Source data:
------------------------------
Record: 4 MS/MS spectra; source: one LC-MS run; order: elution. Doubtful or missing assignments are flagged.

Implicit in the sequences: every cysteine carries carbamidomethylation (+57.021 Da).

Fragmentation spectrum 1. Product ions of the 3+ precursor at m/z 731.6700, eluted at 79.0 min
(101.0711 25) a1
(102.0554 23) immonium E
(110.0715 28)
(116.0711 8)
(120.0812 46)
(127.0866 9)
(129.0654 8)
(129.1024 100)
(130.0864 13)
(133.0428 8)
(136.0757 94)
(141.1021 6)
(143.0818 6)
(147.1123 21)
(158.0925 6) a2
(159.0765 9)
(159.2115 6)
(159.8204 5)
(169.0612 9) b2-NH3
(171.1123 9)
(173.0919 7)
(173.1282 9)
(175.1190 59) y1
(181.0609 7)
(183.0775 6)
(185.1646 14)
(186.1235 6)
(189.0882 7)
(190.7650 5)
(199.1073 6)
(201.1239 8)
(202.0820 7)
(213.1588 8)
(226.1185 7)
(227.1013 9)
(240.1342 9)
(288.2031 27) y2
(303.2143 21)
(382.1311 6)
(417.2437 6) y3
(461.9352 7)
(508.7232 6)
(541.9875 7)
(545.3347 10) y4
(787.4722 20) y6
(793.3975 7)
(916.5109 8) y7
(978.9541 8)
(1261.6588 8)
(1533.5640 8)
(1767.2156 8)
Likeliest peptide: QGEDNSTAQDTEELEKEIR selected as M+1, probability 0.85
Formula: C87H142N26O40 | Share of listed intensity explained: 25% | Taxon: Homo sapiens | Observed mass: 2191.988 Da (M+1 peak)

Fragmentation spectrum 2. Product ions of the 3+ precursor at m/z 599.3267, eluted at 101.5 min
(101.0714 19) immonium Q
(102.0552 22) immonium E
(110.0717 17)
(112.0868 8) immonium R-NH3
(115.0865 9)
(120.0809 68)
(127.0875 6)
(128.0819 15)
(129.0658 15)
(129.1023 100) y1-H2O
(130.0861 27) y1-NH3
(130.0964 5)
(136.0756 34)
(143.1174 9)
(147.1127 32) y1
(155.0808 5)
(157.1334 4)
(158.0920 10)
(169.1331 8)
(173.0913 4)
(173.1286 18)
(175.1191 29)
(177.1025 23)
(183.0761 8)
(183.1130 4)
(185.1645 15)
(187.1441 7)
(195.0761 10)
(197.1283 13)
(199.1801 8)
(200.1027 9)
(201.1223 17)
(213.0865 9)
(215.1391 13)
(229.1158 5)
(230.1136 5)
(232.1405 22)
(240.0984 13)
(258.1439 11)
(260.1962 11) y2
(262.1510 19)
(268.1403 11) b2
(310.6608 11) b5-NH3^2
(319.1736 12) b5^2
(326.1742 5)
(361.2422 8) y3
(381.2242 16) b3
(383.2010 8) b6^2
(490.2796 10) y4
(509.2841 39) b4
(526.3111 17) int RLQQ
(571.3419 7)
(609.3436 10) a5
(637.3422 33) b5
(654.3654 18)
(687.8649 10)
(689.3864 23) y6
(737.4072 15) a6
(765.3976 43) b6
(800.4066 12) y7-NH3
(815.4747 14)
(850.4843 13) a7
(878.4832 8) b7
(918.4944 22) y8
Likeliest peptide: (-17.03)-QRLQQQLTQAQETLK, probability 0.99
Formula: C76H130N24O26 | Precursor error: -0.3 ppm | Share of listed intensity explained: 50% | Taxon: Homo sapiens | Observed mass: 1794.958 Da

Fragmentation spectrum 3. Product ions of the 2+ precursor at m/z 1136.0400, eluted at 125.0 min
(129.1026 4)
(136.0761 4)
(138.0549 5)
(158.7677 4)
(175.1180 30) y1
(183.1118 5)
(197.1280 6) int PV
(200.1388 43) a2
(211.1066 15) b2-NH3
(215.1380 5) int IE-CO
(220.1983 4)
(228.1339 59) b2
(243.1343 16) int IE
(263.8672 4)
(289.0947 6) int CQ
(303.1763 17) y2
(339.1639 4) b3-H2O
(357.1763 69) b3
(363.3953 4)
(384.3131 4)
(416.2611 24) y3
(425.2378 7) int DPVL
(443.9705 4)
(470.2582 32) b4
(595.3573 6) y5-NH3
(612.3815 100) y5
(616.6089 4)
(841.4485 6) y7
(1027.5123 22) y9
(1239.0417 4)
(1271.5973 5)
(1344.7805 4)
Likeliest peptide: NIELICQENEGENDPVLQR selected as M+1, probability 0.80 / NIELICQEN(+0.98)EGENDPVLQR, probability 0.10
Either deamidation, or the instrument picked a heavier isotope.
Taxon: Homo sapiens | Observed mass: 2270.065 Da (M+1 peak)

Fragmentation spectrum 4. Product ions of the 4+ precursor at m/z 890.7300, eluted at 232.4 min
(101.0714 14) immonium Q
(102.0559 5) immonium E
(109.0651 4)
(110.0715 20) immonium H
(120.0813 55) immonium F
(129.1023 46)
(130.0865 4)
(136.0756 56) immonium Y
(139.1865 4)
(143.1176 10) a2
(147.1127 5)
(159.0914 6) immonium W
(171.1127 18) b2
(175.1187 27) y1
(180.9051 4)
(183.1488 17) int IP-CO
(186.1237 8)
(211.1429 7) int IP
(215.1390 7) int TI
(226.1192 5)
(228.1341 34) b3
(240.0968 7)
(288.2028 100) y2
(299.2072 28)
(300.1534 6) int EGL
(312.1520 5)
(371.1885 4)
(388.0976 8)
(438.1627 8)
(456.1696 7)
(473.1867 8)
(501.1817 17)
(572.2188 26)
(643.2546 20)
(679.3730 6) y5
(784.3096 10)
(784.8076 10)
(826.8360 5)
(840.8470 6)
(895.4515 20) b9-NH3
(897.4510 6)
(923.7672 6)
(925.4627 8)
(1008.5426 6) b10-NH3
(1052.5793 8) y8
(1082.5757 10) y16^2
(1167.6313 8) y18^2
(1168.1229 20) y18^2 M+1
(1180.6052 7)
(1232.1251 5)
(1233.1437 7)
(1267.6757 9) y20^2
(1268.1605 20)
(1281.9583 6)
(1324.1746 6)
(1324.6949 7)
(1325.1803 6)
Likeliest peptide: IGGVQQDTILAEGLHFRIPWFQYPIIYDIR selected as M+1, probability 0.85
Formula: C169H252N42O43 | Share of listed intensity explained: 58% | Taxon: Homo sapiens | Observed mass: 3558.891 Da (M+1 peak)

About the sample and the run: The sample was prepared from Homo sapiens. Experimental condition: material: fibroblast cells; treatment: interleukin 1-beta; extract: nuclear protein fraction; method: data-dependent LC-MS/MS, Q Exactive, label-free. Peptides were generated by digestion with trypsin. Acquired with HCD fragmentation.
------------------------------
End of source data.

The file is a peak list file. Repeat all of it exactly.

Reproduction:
Record: 4 MS/MS spectra; source: one LC-MS run; order: elution. Doubtful or missing assignments are flagged.

Implicit in the sequences: every cysteine carries carbamidomethylation (+57.021 Da).

Fragmentation spectrum 1. Product ions of the 3+ precursor at m/z 731.6700, eluted at 79.0 min
(101.0711 25) a1
(102.0554 23) immonium E
(110.0715 28)
(116.0711 8)
(120.0812 46)
(127.0866 9)
(129.0654 8)
(129.1024 100)
(130.0864 13)
(133.0428 8)
(136.0757 94)
(141.1021 6)
(143.0818 6)
(147.1123 21)
(158.0925 6) a2
(159.0765 9)
(159.2115 6)
(159.8204 5)
(169.0612 9) b2-NH3
(171.1123 9)
(173.0919 7)
(173.1282 9)
(175.1190 59) y1
(181.0609 7)
(183.0775 6)
(185.1646 14)
(186.1235 6)
(189.0882 7)
(190.7650 5)
(199.1073 6)
(201.1239 8)
(202.0820 7)
(213.1588 8)
(226.1185 7)
(227.1013 9)
(240.1342 9)
(288.2031 27) y2
(303.2143 21)
(382.1311 6)
(417.2437 6) y3
(461.9352 7)
(508.7232 6)
(541.9875 7)
(545.3347 10) y4
(787.4722 20) y6
(793.3975 7)
(916.5109 8) y7
(978.9541 8)
(1261.6588 8)
(1533.5640 8)
(1767.2156 8)
Likeliest peptide: QGEDNSTAQDTEELEKEIR selected as M+1, probability 0.85
Formula: C87H142N26O40 | Share of listed intensity explained: 25% | Taxon: Homo sapiens | Observed mass: 2191.988 Da (M+1 peak)

Fragmentation spectrum 2. Product ions of the 3+ precursor at m/z 599.3267, eluted at 101.5 min
(101.0714 19) immonium Q
(102.0552 22) immonium E
(110.0717 17)
(112.0868 8) immonium R-NH3
(115.0865 9)
(120.0809 68)
(127.0875 6)
(128.0819 15)
(129.0658 15)
(129.1023 100) y1-H2O
(130.0861 27) y1-NH3
(130.0964 5)
(136.0756 34)
(143.1174 9)
(147.1127 32) y1
(155.0808 5)
(157.1334 4)
(158.0920 10)
(169.1331 8)
(173.0913 4)
(173.1286 18)
(175.1191 29)
(177.1025 23)
(183.0761 8)
(183.1130 4)
(185.1645 15)
(187.1441 7)
(195.0761 10)
(197.1283 13)
(199.1801 8)
(200.1027 9)
(201.1223 17)
(213.0865 9)
(215.1391 13)
(229.1158 5)
(230.1136 5)
(232.1405 22)
(240.0984 13)
(258.1439 11)
(260.1962 11) y2
(262.1510 19)
(268.1403 11) b2
(310.6608 11) b5-NH3^2
(319.1736 12) b5^2
(326.1742 5)
(361.2422 8) y3
(381.2242 16) b3
(383.2010 8) b6^2
(490.2796 10) y4
(509.2841 39) b4
(526.3111 17) int RLQQ
(571.3419 7)
(609.3436 10) a5
(637.3422 33) b5
(654.3654 18)
(687.8649 10)
(689.3864 23) y6
(737.4072 15) a6
(765.3976 43) b6
(800.4066 12) y7-NH3
(815.4747 14)
(850.4843 13) a7
(878.4832 8) b7
(918.4944 22) y8
Likeliest peptide: (-17.03)-QRLQQQLTQAQETLK, probability 0.99
Formula: C76H130N24O26 | Precursor error: -0.3 ppm | Share of listed intensity explained: 50% | Taxon: Homo sapiens | Observed mass: 1794.958 Da

Fragmentation spectrum 3. Product ions of the 2+ precursor at m/z 1136.0400, eluted at 125.0 min
(129.1026 4)
(136.0761 4)
(138.0549 5)
(158.7677 4)
(175.1180 30) y1
(183.1118 5)
(197.1280 6) int PV
(200.1388 43) a2
(211.1066 15) b2-NH3
(215.1380 5) int IE-CO
(220.1983 4)
(228.1339 59) b2
(243.1343 16) int IE
(263.8672 4)
(289.0947 6) int CQ
(303.1763 17) y2
(339.1639 4) b3-H2O
(357.1763 69) b3
(363.3953 4)
(384.3131 4)
(416.2611 24) y3
(425.2378 7) int DPVL
(443.9705 4)
(470.2582 32) b4
(595.3573 6) y5-NH3
(612.3815 100) y5
(616.6089 4)
(841.4485 6) y7
(1027.5123 22) y9
(1239.0417 4)
(1271.5973 5)
(1344.7805 4)
Likeliest peptide: NIELICQENEGENDPVLQR selected as M+1, probability 0.80 / NIELICQEN(+0.98)EGENDPVLQR, probability 0.10
Either deamidation, or the instrument picked a heavier isotope.
Taxon: Homo sapiens | Observed mass: 2270.065 Da (M+1 peak)

Fragmentation spectrum 4. Product ions of the 4+ precursor at m/z 890.7300, eluted at 232.4 min
(101.0714 14) immonium Q
(102.0559 5) immonium E
(109.0651 4)
(110.0715 20) immonium H
(120.0813 55) immonium F
(129.1023 46)
(130.0865 4)
(136.0756 56) immonium Y
(139.1865 4)
(143.1176 10) a2
(147.1127 5)
(159.0914 6) immonium W
(171.1127 18) b2
(175.1187 27) y1
(180.9051 4)
(183.1488 17) int IP-CO
(186.1237 8)
(211.1429 7) int IP
(215.1390 7) int TI
(226.1192 5)
(228.1341 34) b3
(240.0968 7)
(288.2028 100) y2
(299.2072 28)
(300.1534 6) int EGL
(312.1520 5)
(371.1885 4)
(388.0976 8)
(438.1627 8)
(456.1696 7)
(473.1867 8)
(501.1817 17)
(572.2188 26)
(643.2546 20)
(679.3730 6) y5
(784.3096 10)
(784.8076 10)
(826.8360 5)
(840.8470 6)
(895.4515 20) b9-NH3
(897.4510 6)
(923.7672 6)
(925.4627 8)
(1008.5426 6) b10-NH3
(1052.5793 8) y8
(1082.5757 10) y16^2
(1167.6313 8) y18^2
(1168.1229 20) y18^2 M+1
(1180.6052 7)
(1232.1251 5)
(1233.1437 7)
(1267.6757 9) y20^2
(1268.1605 20)
(1281.9583 6)
(1324.1746 6)
(1324.6949 7)
(1325.1803 6)
Likeliest peptide: IGGVQQDTILAEGLHFRIPWFQYPIIYDIR selected as M+1, probability 0.85
Formula: C169H252N42O43 | Share of listed intensity explained: 58% | Taxon: Homo sapiens | Observed mass: 3558.891 Da (M+1 peak)

About the sample and the run: The sample was prepared from Homo sapiens. Experimental condition: material: fibroblast cells; treatment: interleukin 1-beta; extract: nuclear protein fraction; method: data-dependent LC-MS/MS, Q Exactive, label-free. Peptides were generated by digestion with trypsin. Acquired with HCD fragmentation.